Automotive engineers have been working toward a self-driving car that will completely eliminate the need for a driver behind the wheel. As of now, self-driving cars are not fully automotive and still require the intervention of drivers under certain circumstances. With this, self-driving car accidents are still reported to occur. Continue reading to learn what the common causes of self-driving car accidents are and how an experienced Middlesex County, NJ car accident attorney at Stathis & Leonardis, LLC can help you understand this.
What are the most common causes of self-driving car accidents?
The irony of self-driving cars is that human error can still get involved and ultimately cause an accident. Examples of such human error are as follows:
- A car manufacturer fails to test mechanical parts for defects or malfunctions.
- A car manufacturer fails to send timely recalls for faulty mechanical parts.
- A software designer fails to test sensor systems for defects or malfunctions.
- A software designer fails to send timely software updates for faulty technology.
- A driver gets behind the wheel while under the influence of drugs or alcohol.
- A driver fails to take control of the vehicle and react to outside stimuli that the sensors cannot predict.
- A driver sits in the passenger seat instead of the driver seat.
- A driver is distracted while behind the wheel (i.e., sleeping, texting, eating, drinking, etc).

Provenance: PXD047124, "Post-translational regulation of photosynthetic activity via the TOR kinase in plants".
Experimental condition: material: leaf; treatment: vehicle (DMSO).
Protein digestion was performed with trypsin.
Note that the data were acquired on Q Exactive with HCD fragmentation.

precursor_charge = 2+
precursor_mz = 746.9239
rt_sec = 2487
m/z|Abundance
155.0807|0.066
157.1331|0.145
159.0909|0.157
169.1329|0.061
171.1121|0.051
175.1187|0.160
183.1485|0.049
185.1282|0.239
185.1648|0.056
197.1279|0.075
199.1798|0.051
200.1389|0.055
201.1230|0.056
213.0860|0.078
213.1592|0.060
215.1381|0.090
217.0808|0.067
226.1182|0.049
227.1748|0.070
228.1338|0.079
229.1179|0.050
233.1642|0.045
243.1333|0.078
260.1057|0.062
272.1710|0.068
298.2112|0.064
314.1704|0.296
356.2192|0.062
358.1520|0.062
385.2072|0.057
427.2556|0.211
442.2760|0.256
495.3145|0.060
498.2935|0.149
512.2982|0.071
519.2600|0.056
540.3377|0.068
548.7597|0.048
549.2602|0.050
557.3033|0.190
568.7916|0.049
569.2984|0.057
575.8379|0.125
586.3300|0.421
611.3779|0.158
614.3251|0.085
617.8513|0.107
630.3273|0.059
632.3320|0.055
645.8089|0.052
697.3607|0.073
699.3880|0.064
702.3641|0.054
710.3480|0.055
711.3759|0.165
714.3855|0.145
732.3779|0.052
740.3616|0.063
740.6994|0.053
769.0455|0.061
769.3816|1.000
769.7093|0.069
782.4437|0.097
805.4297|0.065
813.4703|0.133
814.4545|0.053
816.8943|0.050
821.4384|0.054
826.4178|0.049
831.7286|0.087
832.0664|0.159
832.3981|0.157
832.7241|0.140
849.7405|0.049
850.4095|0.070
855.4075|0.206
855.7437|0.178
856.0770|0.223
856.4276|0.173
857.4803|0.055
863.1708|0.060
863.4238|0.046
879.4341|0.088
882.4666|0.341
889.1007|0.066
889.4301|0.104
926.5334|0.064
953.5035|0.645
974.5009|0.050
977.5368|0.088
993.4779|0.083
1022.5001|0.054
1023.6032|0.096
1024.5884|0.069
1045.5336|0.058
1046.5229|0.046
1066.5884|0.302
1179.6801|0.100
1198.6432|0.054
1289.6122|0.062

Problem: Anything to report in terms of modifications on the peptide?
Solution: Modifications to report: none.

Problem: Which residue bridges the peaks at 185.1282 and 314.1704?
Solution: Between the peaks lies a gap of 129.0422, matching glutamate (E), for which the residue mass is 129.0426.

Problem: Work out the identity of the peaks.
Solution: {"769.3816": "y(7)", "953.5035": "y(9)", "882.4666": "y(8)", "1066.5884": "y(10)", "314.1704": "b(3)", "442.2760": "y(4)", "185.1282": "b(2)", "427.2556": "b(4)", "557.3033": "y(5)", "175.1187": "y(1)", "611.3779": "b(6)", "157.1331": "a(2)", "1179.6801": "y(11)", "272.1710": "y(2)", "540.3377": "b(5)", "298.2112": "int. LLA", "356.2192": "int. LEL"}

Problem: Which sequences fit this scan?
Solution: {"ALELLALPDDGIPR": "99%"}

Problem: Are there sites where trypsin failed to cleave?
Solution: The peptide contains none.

With all that being said, the possible at-fault parties for your self-driving car accident are a self-driving car manufacturer, software designer, operator, or even a combination of all three.
What is the statute of limitations for a car accident claim?
Regardless of who is the responsible party for your self-driving car accident, you must file a claim with their insurance company so that you can heal from your injuries and damages. However, if an insurance company does not give you the full financial compensation that you require, or if they deny your claim altogether, then you must turn to legal action.
More specifically, you can file a personal injury claim against the negligent party. Importantly, you will only have a small window of opportunity to bring forward your claim. This deadline, otherwise known as the statute of limitations, will be approximately two years from the date of your self-driving car accident.
Failure to file on time means that you will be permanently barred from suing. So to avoid missing this chance for monetary compensation, and overall justice, you must reach out to one of the skilled Middlesex County auto accident attorneys as soon as possible. We look forward to working alongside you.